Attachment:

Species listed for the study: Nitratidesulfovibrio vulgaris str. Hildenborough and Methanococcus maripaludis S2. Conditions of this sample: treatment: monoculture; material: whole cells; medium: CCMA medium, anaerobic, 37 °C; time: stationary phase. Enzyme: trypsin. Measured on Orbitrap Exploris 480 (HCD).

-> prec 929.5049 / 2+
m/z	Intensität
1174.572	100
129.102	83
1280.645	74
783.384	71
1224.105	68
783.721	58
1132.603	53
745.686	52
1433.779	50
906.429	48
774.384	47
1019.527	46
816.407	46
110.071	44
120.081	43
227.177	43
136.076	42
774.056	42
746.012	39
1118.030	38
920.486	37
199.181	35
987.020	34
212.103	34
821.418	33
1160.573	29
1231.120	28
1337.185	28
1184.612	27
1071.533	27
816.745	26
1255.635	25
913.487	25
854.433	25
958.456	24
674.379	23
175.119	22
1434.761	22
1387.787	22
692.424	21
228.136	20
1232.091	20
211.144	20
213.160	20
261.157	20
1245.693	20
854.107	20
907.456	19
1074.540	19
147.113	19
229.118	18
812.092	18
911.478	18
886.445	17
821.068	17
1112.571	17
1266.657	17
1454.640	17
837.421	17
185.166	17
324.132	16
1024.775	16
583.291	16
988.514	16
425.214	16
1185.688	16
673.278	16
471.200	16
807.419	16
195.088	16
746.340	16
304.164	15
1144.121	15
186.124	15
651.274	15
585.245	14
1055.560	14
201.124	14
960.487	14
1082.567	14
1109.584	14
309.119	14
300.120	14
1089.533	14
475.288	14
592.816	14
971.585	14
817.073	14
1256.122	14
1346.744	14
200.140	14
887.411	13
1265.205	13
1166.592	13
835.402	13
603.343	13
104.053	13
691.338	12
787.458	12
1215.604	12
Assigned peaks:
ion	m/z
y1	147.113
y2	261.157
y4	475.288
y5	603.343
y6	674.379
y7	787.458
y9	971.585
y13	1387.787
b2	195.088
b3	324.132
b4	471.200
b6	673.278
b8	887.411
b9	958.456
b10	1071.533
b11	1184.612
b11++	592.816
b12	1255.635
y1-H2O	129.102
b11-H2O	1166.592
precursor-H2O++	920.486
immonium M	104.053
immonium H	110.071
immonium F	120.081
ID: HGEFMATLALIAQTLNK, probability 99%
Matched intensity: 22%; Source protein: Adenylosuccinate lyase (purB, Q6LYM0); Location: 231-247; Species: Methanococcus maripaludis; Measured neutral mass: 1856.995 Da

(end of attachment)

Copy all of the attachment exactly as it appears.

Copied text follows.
Species listed for the study: Nitratidesulfovibrio vulgaris str. Hildenborough and Methanococcus maripaludis S2. Conditions of this sample: treatment: monoculture; material: whole cells; medium: CCMA medium, anaerobic, 37 °C; time: stationary phase. Enzyme: trypsin. Measured on Orbitrap Exploris 480 (HCD).

-> prec 929.5049 / 2+
m/z	Intensität
1174.572	100
129.102	83
1280.645	74
783.384	71
1224.105	68
783.721	58
1132.603	53
745.686	52
1433.779	50
906.429	48
774.384	47
1019.527	46
816.407	46
110.071	44
120.081	43
227.177	43
136.076	42
774.056	42
746.012	39
1118.030	38
920.486	37
199.181	35
987.020	34
212.103	34
821.418	33
1160.573	29
1231.120	28
1337.185	28
1184.612	27
1071.533	27
816.745	26
1255.635	25
913.487	25
854.433	25
958.456	24
674.379	23
175.119	22
1434.761	22
1387.787	22
692.424	21
228.136	20
1232.091	20
211.144	20
213.160	20
261.157	20
1245.693	20
854.107	20
907.456	19
1074.540	19
147.113	19
229.118	18
812.092	18
911.478	18
886.445	17
821.068	17
1112.571	17
1266.657	17
1454.640	17
837.421	17
185.166	17
324.132	16
1024.775	16
583.291	16
988.514	16
425.214	16
1185.688	16
673.278	16
471.200	16
807.419	16
195.088	16
746.340	16
304.164	15
1144.121	15
186.124	15
651.274	15
585.245	14
1055.560	14
201.124	14
960.487	14
1082.567	14
1109.584	14
309.119	14
300.120	14
1089.533	14
475.288	14
592.816	14
971.585	14
817.073	14
1256.122	14
1346.744	14
200.140	14
887.411	13
1265.205	13
1166.592	13
835.402	13
603.343	13
104.053	13
691.338	12
787.458	12
1215.604	12
Assigned peaks:
ion	m/z
y1	147.113
y2	261.157
y4	475.288
y5	603.343
y6	674.379
y7	787.458
y9	971.585
y13	1387.787
b2	195.088
b3	324.132
b4	471.200
b6	673.278
b8	887.411
b9	958.456
b10	1071.533
b11	1184.612
b11++	592.816
b12	1255.635
y1-H2O	129.102
b11-H2O	1166.592
precursor-H2O++	920.486
immonium M	104.053
immonium H	110.071
immonium F	120.081
ID: HGEFMATLALIAQTLNK, probability 99%
Matched intensity: 22%; Source protein: Adenylosuccinate lyase (purB, Q6LYM0); Location: 231-247; Species: Methanococcus maripaludis; Measured neutral mass: 1856.995 Da